Arctic Monkeys releases new album ‘The Car’

The Car embraces stunning strings and synths with occasional 
funk throwbacks.

Domino Recording Company

‘The Car’ embraces stunning strings and synths with occasional funk throwbacks.

Nolan Sargent, Staff Reporter

U.K. band Arctic Monkeys are known for their frenetic, riff-driven rock. However, their new album “The Car” continues their sonic experimentation, which began with 2018’s loungy, retro-futuristic concept album “Tranquility Base Hotel & Casino.”

Like “Tranquility Base,” this new album may be off-putting to fans of the raucous hits with which the band made their name. While it may take some adjustment, listeners who give “The Car” a chance will find a set of ten beautiful, atmospheric, and meticulously-crafted tracks tinged with melancholy and nostalgia. 

Sonically, “The Car” embraces stunning strings and synths with occasional funk inflections and a healthy dose of ‘70s throwback. As in “Tranquility Base,” this album places far more emphasis on the piano than previous Arctic Monkeys albums. Much of what makes this album such a treat to listen to, however, comes not from the instrumentation, but from frontman Alex Turner’s crooning vocals. The sublime opening track, “There’d Better Be a Mirrorball,” showcases these vocals in show-stopping fashion.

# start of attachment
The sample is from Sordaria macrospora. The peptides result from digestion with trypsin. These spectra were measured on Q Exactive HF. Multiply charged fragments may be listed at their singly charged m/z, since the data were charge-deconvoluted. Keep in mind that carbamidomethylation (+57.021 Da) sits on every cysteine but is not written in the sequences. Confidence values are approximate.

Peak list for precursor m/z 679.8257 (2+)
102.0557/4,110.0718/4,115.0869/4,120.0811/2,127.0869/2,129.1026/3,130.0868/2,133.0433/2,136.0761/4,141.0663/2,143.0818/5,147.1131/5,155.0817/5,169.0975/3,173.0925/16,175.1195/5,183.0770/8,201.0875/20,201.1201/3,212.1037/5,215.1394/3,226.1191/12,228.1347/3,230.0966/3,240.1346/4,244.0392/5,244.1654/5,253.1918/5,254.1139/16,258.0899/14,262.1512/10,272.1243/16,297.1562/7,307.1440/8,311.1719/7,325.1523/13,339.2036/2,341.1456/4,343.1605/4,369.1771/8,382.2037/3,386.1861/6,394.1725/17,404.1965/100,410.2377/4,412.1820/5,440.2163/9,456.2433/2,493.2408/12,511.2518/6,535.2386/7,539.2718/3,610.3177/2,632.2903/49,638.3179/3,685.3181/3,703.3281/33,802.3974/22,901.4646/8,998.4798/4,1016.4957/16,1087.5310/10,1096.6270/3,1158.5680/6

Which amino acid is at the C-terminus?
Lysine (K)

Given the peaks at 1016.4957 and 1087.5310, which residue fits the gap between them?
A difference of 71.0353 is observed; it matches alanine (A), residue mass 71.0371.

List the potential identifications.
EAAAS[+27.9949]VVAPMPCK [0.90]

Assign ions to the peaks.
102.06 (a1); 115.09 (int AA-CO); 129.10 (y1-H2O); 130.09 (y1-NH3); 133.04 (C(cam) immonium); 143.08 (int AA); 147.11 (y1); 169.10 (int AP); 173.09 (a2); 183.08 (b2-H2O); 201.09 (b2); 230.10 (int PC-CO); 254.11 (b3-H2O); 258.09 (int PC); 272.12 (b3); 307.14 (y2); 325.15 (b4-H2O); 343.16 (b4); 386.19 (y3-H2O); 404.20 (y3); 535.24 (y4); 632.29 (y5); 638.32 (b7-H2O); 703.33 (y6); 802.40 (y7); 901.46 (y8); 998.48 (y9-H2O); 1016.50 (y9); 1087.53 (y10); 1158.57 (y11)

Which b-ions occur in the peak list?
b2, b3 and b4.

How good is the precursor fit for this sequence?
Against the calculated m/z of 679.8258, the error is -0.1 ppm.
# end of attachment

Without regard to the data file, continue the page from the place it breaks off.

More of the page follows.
The album’s sound is quite consistent throughout, with a few variations such as the funky “I Ain’t Quite Where I Think I Am” and “Sculptures of Anything Goes,” which sounds somewhat like a mellowed-out Nine Inch Nails song. This consistency makes “The Car” feel cohesive, but that becomes a double-edged sword as the album goes on. It fails to evolve over time, making its already weaker second half more disappointing. This second half still has its moments, such as album closer “Perfect Sense,” but it never quite reaches the heights of “Mirrorball” or “Body Paint.”

“The Car” retains the obscure lyrical style of “Tranquility Base, and the absence of a unifying core concept makes this album’s lyrics even more difficult to decipher. This may be frustrating for some, but holds promise for those who enjoy analyzing lyrics and coming up with their own interpretations. “Sculptures of Anything Goes,” for example, contains many such inscrutable lines.  

“The simulation cartridge for City Life ’09 / Is pretty tricky to come by.” 

What is clear from the lyrics is a pervasive tone of melancholy and regret. Throughout, Turner sings of longing and partings as he contemplates what could have been. Discontent is nothing new for this band, but “The Car” takes a more sober, pensive approach to the topic. While earlier albums such as “AM” energetically expressed urgent frustration, “The Car” presents a quiet, understated despondency. 

Arctic Monkeys took a risk in doubling down on their stylistic shift, but that risk has paid off with this fantastic addition to their discography.